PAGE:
Friendly lip-smacks made by a large African monkey show striking similarities with human speech, say scientists.
Geladas, close cousins of the baboon that only live in the remote mountains of Ethiopia, produce "unnerving" sounds that can easily be mistaken for human voices.
Researchers who analysed recordings of the vocalisations uncovered a structural rhythm that closes matched that of people speaking.
They believe the evidence points to lip-smacking - a friendly behaviour displayed by many primates - being an evolutionary step towards speech.
"Our finding provides support for the lip-smacking origins of speech because it shows that this evolutionary pathway is plausible," said lead scientist Prof Thore Bergman, from the University of Michigan in Ann Arbor, US. "It demonstrates that non-human primates can vocalise while lip-smacking to produce speech-like sounds."
Prof Bergman became fascinated by the geladas' sounds while observing the monkeys in 2006.
"I would find myself frequently looking over my shoulder to see who was talking to me, but it was just the geladas," he said. "It was unnerving to have primate vocalisations sound so much like human voices."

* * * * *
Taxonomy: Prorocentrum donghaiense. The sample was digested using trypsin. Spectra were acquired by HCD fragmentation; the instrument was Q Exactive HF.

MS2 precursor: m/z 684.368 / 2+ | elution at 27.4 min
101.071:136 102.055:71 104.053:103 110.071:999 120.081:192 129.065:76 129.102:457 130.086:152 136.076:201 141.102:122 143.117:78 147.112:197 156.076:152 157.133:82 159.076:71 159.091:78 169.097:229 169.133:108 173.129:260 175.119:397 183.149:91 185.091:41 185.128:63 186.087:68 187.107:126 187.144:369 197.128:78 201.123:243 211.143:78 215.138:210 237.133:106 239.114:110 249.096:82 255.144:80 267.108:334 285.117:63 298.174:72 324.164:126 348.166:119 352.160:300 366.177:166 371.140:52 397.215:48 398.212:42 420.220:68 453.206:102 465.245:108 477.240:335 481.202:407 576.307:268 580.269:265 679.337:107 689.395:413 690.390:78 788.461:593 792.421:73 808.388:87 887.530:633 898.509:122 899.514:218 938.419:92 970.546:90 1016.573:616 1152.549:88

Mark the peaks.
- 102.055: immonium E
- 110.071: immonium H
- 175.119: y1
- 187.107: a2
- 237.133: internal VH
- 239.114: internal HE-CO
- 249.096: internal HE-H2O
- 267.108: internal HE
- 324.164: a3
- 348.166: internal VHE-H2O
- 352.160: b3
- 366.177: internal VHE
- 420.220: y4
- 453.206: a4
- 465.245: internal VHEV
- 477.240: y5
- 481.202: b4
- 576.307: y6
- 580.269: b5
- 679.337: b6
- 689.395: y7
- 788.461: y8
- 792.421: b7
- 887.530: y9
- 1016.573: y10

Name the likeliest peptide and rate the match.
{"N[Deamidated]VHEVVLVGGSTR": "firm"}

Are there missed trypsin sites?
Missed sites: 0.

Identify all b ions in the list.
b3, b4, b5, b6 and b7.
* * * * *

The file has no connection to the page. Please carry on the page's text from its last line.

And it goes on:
Geladas are a highly gregarious species with a large vocal repertoire, expressed using complex facial movements.
The new research, reported in the journal Current Biology, showed that the rhythm of gelada lip-smacking closely mirrored the gaps between syllables in many human languages.
In both, the rhythm corresponded to the opening and closing of parts of the mouth.
Lip-smacking displayed by other primates does not have the same speech-like quality. Calls of other monkeys and apes typically consist of just one or two syllables and lack the geladas' rapid fluctuations in pitch and volume.
Gelada lip-smacks are thought to serve a similar purpose to "small talk" between friends by helping to bond individuals together.
"Many verbal exchanges appear to serve a function similar to lip-smacking," said Prof Bergman.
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